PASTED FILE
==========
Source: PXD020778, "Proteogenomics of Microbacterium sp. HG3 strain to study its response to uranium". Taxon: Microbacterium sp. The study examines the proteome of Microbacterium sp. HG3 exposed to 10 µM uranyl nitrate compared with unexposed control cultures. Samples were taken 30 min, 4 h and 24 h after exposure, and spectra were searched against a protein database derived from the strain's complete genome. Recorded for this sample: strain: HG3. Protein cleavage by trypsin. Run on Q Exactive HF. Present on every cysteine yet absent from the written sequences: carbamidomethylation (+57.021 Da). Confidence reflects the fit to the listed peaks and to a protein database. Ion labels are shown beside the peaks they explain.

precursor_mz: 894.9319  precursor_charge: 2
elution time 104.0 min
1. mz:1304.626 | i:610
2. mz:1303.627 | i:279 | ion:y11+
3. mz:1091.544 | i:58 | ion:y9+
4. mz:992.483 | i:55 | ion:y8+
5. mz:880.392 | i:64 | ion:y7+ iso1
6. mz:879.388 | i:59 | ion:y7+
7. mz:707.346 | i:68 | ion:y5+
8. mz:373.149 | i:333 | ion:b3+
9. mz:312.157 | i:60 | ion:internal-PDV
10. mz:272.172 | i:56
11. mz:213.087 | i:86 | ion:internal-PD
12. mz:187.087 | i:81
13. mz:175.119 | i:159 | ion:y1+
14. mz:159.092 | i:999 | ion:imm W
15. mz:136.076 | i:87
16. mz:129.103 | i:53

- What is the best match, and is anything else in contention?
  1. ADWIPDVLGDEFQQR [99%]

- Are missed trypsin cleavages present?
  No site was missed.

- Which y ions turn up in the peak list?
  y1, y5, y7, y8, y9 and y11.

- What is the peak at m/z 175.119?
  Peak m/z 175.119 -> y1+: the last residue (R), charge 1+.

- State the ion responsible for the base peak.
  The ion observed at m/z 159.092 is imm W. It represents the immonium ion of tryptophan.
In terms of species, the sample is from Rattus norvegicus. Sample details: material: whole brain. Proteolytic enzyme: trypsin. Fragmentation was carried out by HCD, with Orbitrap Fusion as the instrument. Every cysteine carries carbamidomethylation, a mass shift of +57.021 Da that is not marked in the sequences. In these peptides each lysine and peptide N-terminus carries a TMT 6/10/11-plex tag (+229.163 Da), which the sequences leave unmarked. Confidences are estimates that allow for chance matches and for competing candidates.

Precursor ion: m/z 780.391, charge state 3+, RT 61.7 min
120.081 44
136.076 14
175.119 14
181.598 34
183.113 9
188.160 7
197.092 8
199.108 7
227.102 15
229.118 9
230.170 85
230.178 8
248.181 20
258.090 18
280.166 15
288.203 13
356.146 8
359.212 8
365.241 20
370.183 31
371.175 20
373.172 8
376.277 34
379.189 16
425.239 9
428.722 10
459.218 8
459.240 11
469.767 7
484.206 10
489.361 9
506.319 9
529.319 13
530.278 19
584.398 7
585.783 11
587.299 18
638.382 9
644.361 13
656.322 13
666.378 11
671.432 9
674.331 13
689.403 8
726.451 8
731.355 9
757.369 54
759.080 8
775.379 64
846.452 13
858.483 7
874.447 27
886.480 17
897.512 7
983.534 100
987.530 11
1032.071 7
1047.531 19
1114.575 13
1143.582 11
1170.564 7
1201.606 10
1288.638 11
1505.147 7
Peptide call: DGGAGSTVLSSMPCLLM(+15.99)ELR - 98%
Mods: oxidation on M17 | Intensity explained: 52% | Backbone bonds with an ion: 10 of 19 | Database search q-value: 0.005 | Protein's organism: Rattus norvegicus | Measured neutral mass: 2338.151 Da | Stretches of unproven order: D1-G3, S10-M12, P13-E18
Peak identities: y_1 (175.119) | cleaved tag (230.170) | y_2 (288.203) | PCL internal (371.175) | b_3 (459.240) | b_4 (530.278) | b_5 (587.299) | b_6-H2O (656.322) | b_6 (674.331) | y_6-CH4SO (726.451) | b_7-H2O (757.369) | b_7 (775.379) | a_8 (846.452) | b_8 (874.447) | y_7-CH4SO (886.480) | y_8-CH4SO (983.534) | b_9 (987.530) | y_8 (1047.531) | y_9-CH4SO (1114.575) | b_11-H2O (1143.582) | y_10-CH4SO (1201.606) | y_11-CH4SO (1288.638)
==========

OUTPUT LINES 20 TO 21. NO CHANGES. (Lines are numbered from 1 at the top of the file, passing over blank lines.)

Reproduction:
- What is the best match, and is anything else in contention?
  1. ADWIPDVLGDEFQQR [99%]